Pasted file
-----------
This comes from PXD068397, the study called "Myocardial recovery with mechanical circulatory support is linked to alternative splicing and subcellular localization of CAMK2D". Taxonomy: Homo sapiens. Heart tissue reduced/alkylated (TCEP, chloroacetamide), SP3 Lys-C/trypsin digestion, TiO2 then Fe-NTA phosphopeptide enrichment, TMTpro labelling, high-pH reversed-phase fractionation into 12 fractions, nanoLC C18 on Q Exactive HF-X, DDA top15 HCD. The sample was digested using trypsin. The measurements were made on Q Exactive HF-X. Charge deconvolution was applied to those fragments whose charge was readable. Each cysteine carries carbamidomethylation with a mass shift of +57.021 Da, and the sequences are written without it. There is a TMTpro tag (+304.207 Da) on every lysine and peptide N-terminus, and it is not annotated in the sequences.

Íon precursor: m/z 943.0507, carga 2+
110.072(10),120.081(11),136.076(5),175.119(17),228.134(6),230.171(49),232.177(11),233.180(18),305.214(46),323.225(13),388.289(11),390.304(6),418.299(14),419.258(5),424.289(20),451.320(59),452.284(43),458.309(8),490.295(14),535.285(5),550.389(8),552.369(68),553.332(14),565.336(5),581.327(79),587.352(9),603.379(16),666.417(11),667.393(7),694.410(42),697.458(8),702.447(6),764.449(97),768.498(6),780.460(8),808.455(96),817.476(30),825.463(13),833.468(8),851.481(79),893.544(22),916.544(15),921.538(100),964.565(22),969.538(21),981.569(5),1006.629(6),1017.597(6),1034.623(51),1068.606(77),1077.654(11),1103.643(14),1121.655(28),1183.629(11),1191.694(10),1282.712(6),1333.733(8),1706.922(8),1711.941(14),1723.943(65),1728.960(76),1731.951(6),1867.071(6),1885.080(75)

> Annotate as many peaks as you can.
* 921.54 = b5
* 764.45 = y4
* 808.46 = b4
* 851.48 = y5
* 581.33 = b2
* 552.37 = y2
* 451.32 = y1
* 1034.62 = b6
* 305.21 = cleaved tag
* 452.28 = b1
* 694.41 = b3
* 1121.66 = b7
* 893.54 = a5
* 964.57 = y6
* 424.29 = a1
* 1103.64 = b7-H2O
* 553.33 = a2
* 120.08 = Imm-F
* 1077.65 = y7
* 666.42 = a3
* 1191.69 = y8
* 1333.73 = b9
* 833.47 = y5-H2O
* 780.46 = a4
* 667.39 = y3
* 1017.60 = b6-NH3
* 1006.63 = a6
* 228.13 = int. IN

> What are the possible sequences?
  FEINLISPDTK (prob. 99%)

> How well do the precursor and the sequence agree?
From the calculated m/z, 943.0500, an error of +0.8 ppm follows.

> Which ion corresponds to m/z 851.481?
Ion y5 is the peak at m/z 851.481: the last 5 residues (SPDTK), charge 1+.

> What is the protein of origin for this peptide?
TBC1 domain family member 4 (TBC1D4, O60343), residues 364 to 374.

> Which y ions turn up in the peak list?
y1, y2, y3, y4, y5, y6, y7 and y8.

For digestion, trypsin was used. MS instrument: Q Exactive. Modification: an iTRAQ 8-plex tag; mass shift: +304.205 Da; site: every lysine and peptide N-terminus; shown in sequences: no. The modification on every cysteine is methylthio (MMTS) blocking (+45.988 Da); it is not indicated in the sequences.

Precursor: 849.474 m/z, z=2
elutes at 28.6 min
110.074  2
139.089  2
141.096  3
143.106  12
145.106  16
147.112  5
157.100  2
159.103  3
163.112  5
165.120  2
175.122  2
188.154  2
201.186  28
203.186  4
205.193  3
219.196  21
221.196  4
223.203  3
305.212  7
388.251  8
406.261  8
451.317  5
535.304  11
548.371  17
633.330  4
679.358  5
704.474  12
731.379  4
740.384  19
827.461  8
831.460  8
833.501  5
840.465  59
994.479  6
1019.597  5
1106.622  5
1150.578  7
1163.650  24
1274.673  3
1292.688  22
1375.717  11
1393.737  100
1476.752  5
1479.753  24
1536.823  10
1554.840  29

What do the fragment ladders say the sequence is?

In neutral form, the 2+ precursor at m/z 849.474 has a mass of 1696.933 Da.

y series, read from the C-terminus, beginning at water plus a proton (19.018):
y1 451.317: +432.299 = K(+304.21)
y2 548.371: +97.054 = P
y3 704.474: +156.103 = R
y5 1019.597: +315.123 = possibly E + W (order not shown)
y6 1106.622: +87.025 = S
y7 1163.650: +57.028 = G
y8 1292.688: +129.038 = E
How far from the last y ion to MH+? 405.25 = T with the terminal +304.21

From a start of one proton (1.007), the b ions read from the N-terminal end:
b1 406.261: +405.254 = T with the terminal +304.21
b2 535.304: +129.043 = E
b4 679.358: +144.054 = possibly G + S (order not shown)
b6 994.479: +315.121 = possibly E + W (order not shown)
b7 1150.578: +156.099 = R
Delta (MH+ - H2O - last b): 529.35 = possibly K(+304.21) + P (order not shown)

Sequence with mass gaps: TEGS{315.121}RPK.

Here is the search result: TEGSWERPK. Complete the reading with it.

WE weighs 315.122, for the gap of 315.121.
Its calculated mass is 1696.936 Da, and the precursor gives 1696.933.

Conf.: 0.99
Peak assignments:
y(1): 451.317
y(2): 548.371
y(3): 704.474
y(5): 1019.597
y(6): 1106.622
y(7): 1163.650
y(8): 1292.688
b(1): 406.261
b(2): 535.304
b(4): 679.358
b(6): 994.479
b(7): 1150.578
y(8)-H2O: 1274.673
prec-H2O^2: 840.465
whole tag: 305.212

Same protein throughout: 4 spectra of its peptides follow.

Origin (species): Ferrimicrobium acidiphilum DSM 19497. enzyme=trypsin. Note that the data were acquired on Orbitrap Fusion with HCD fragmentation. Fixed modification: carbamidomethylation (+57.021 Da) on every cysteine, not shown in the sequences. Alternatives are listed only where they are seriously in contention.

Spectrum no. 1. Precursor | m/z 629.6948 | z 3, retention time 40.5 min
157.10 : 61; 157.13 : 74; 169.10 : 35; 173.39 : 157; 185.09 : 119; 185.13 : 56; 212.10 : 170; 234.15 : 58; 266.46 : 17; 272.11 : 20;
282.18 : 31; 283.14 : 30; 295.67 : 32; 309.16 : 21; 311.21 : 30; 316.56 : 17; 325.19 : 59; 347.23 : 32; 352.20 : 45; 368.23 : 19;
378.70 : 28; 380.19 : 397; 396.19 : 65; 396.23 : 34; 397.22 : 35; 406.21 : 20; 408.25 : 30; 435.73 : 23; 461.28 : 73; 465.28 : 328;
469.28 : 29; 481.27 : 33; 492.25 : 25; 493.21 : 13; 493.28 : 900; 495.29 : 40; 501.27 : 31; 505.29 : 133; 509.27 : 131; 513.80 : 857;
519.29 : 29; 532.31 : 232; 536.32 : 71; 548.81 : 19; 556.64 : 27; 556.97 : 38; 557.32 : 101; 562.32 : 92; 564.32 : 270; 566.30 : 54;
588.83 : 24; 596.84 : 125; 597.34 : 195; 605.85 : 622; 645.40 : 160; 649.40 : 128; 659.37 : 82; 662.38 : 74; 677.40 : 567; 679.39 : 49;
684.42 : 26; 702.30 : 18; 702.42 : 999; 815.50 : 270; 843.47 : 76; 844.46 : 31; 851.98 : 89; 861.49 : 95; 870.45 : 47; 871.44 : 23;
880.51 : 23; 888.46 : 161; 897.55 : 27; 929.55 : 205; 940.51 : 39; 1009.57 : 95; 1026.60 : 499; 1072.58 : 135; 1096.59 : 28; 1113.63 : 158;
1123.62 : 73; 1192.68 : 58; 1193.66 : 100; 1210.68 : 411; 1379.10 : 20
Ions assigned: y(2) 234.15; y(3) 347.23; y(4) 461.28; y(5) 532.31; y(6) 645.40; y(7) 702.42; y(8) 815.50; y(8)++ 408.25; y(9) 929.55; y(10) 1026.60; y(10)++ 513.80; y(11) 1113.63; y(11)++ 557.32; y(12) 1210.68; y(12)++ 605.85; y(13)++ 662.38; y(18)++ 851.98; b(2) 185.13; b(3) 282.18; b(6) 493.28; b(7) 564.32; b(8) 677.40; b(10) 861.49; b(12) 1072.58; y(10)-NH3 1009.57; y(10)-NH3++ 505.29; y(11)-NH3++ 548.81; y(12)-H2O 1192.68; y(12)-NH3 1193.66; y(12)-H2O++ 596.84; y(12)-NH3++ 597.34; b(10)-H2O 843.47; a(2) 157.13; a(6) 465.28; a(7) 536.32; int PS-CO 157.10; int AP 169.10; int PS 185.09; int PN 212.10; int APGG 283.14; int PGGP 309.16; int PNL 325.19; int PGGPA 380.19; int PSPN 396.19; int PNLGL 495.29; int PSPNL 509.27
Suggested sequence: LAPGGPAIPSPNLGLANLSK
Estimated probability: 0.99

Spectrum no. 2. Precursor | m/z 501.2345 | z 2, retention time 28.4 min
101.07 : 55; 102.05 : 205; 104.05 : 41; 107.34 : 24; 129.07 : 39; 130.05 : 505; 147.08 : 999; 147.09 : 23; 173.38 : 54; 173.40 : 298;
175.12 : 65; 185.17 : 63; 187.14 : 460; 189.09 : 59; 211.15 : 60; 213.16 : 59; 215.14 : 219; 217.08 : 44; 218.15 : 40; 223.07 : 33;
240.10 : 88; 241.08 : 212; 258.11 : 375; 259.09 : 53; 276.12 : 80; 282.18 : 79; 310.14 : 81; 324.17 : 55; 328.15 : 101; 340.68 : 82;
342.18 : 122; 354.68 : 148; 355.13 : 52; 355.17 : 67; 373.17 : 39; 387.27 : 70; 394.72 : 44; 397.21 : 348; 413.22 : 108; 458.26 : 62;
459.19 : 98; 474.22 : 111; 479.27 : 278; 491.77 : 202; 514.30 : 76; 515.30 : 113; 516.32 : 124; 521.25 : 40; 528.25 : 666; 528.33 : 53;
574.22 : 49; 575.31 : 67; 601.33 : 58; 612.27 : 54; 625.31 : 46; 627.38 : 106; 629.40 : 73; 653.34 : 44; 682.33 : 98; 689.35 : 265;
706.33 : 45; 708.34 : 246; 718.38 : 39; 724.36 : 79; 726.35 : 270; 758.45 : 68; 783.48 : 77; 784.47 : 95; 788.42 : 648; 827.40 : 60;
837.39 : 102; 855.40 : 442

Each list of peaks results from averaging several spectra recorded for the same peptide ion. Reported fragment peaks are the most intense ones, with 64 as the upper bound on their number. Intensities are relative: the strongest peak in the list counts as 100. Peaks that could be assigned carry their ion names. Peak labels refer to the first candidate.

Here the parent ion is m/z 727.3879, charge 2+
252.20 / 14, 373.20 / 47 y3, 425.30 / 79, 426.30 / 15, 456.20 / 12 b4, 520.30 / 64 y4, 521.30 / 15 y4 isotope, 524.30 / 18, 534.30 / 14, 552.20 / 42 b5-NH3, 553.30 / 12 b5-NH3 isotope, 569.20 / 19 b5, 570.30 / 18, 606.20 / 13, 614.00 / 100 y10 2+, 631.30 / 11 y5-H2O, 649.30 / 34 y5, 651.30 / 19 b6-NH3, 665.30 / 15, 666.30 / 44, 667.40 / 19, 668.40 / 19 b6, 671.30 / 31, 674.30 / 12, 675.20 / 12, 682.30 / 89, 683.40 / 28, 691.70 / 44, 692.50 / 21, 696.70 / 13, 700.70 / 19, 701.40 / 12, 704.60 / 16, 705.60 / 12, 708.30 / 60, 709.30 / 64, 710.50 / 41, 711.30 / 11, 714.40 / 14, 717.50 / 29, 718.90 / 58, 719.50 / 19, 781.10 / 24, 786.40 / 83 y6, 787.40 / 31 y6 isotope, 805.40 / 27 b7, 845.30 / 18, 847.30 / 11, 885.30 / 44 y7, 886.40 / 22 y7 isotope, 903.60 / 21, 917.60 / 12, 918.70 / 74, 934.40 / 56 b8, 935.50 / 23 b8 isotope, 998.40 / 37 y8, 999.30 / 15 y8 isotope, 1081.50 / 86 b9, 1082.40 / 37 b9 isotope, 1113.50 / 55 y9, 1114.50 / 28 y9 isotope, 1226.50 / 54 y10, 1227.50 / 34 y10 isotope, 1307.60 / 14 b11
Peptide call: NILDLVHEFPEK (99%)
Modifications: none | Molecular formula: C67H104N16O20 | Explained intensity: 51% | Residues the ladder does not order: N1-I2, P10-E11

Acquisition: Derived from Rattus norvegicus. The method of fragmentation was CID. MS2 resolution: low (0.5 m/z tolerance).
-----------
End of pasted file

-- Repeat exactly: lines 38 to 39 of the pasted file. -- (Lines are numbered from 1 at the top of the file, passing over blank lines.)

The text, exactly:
Ion y5 is the peak at m/z 851.481: the last 5 residues (SPDTK), charge 1+.

> What is the protein of origin for this peptide?